Community responds to Fish Island cleanup call


More than 200 volunteers participated in the Fish Island Community Cleanup Saturday in two shifts.

The cleanup was hosted by the Matanzas Riverkeeper, Jen Lomberk, and the City of St. Augustine to remove debris scattered throughout the 59-acre property – much of it left by transients who squatted on the land before the North Florida Land Trust purchase was finalized in November. A contractor had previously removed large amounts of trash, but individuals were able to reach small pockets blocked by dense vegetation and scour underbrush for smaller items like batteries, eyeglasses, CDs, clothing, cans, bottles and myriad other items.

“The community response has been so fantastic,” Lomberk said. “It’s a little overwhelming, but needed.”

Equipped with gloves, large buckets and extended “grabbers,” the first wave of volunteers was assigned to one of five groups with a leader who guided them to the team’s cleanup area. The City had placed three dumpsters on the property, and there were rolling trash bins at regular intervals along the main path.

Fish Island is located adjacent to the southeast foot of the State Road 312 Bridge. Mike and Cindy Alyea live on Anastasia Island and have followed the initiative to preserve the tract of land for many years. The couple operates local nonprofit Blue Ocean Sails. They volunteered for the cleanup because “the quality on land affects the quality of water, so it’s all integrated,” Mike Alyea said.

Police Chief Barry Fox and several deputies arrived before the 8 a.m. check-in time to ensure there were no active transient camps that day. Fox said that if any homeless were contacted, they would have been put in touch with local services to get them the help they need. Officers were on site throughout the cleanup and readily available “to deal with animals or anything volunteers may be uncomfortable with,” Fox said.

For now, there is a gate blocking entry and the tract is posted “no trespassing.” The City of St. Augustine is expected to reveal plans for a park on the land and will announce the opening when the site is deemed safe and any artifacts are preserved.

Striker Thompson, a 6-year-old student at Osceola Elementary and future archaeologist, volunteered for the cleanup with his parents. The family was interested in seeing the long-abandoned homestead of Jesse Fish. Near the remaining coquina foundation of the Fish home, Striker found a white pottery shard with a cobalt blue design on the edge. Archaeological consultant Chris Newman flagged the small piece so that it could be cataloged later, and so that another volunteer did not pick up and discard the find.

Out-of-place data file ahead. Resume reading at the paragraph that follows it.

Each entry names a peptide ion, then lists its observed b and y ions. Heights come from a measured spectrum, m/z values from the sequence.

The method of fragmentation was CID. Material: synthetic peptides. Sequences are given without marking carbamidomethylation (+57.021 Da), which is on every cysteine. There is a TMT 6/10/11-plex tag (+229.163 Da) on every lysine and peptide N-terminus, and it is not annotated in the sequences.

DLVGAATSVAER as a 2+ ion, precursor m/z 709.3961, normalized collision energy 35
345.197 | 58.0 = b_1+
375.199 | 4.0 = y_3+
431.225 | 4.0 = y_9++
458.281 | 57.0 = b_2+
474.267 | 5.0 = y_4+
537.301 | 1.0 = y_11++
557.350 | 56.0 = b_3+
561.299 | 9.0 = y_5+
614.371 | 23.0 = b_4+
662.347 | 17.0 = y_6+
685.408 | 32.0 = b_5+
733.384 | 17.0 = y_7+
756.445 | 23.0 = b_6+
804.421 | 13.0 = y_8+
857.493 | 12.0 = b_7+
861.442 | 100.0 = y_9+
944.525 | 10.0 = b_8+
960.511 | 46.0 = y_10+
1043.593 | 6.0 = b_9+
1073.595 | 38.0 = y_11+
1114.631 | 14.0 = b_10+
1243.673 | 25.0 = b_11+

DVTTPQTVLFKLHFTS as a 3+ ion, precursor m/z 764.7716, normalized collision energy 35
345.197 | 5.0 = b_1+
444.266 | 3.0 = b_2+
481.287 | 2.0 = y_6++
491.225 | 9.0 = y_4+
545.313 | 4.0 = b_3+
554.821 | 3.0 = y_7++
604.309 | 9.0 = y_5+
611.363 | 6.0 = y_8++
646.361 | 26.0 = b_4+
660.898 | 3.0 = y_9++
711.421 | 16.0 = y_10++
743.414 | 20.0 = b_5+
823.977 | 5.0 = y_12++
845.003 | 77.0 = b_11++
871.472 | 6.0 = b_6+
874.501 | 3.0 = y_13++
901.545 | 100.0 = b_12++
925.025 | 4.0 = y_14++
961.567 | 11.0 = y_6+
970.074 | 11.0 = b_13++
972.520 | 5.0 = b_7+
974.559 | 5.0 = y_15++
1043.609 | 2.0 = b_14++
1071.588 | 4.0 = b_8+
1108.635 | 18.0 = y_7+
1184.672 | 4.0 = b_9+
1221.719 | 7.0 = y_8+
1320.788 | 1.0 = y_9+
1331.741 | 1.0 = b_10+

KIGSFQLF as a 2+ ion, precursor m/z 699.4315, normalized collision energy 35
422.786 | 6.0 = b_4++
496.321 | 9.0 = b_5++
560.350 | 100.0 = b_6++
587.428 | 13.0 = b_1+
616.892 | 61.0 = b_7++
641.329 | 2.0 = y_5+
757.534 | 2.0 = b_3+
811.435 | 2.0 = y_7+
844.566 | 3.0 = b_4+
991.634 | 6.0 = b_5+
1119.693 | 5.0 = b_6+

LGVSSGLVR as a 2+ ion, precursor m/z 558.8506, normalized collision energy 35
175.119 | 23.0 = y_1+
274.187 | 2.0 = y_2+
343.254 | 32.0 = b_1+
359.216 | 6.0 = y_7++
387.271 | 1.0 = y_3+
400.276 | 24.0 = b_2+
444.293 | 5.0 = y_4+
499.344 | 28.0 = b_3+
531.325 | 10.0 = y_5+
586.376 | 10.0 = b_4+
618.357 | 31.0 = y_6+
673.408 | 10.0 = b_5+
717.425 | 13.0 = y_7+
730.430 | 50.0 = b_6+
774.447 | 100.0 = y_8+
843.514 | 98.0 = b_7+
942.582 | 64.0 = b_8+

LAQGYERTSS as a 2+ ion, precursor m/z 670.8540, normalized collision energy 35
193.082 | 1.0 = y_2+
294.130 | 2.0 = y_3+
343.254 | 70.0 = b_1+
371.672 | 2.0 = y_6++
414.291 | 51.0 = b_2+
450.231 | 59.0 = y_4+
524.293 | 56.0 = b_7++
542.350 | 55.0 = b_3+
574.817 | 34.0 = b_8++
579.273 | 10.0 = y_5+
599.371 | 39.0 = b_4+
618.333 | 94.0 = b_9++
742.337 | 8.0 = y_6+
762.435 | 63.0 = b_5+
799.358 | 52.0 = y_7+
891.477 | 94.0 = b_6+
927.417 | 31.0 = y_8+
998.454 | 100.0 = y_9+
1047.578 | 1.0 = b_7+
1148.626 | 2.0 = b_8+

Striker likes archaeology because “you find a lot of artifacts – stuff from olden times,” he said. “I might find more pottery.”

And within a few minutes, he did.

“It’s because he’s close to the ground,” Newman said as she flagged Striker’s second discovery.

City Commissioner Nancy Sikes-Kline’s group collected several interesting items – many of them gross and disgusting. But near the end of the two-hour shift, Sikes-Kline emerged from the overgrowth holding up a Lodge brand iron frying pan. It was rusted and “crusty,” but her face told a different story. The discarded item might as well have been treasure, not trash, when she enthusiastically shared her find with other volunteers.

“I feel like we got a lot done,” Sikes-Kline said about her group. “For us, it was a lot along the water – stuff that just washed up.”

To thank volunteers, commissioners and city officials presented a pin of the City’s logo to each volunteer. At the end of her 2-hour cleanup effort, Vice Mayor Leanna Freeman returned to the check-out tent and “pinned” several volunteers.

“It’s an alignment of the stars over 12 years,” Freeman said. “Every single player, including the negative components, turned the tide,” she said about the successful preservation efforts. “We had people who never got involved in environmental issues in their life get involved.”

On Monday, Lomberk reported all three dumpsters were full and larger items like mattresses, chairs and tires were piled next to the bins. The City’s solid waste department will collect the debris and have a final weight later in the week.

“My faith is humanity is restored,” Lomberk said. “Today is a good day.”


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